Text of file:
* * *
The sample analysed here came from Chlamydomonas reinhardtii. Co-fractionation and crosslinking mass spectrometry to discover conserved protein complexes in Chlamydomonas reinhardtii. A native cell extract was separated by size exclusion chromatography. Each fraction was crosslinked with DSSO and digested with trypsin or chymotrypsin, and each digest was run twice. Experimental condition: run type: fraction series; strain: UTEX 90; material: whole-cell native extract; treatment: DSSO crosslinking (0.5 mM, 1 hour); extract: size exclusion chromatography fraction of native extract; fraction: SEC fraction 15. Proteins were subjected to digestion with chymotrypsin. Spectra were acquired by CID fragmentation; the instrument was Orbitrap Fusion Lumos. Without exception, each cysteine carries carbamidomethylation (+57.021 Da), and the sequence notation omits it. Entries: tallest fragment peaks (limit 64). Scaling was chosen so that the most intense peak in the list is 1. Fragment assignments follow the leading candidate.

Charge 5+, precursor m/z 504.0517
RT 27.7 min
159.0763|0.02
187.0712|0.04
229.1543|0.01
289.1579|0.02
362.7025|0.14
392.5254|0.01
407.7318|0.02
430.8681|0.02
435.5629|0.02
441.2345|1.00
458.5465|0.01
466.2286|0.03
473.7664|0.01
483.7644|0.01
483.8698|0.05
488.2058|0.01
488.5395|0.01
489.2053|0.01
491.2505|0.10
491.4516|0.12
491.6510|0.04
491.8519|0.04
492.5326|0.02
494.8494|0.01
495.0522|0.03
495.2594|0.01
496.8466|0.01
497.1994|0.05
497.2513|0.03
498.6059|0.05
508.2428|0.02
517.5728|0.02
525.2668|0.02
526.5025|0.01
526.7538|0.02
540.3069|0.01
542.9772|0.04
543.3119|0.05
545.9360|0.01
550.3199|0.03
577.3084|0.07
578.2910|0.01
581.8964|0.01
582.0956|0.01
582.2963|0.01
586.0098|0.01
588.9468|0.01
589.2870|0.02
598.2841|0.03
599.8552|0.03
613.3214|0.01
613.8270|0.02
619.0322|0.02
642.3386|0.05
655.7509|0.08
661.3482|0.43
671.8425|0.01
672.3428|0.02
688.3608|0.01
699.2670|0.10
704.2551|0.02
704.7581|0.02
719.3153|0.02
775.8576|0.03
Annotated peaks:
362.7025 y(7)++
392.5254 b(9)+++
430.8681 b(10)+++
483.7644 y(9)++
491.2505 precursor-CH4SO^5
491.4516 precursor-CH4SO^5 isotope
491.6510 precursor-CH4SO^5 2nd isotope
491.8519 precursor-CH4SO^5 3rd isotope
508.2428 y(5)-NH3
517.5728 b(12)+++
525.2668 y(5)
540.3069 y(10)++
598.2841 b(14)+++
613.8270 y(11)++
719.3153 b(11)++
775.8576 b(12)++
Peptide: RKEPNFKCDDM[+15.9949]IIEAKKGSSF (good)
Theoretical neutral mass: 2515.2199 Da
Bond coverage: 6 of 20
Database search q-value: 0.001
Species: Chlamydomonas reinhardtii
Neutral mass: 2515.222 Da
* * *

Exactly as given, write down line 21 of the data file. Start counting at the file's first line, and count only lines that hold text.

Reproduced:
489.2053|0.01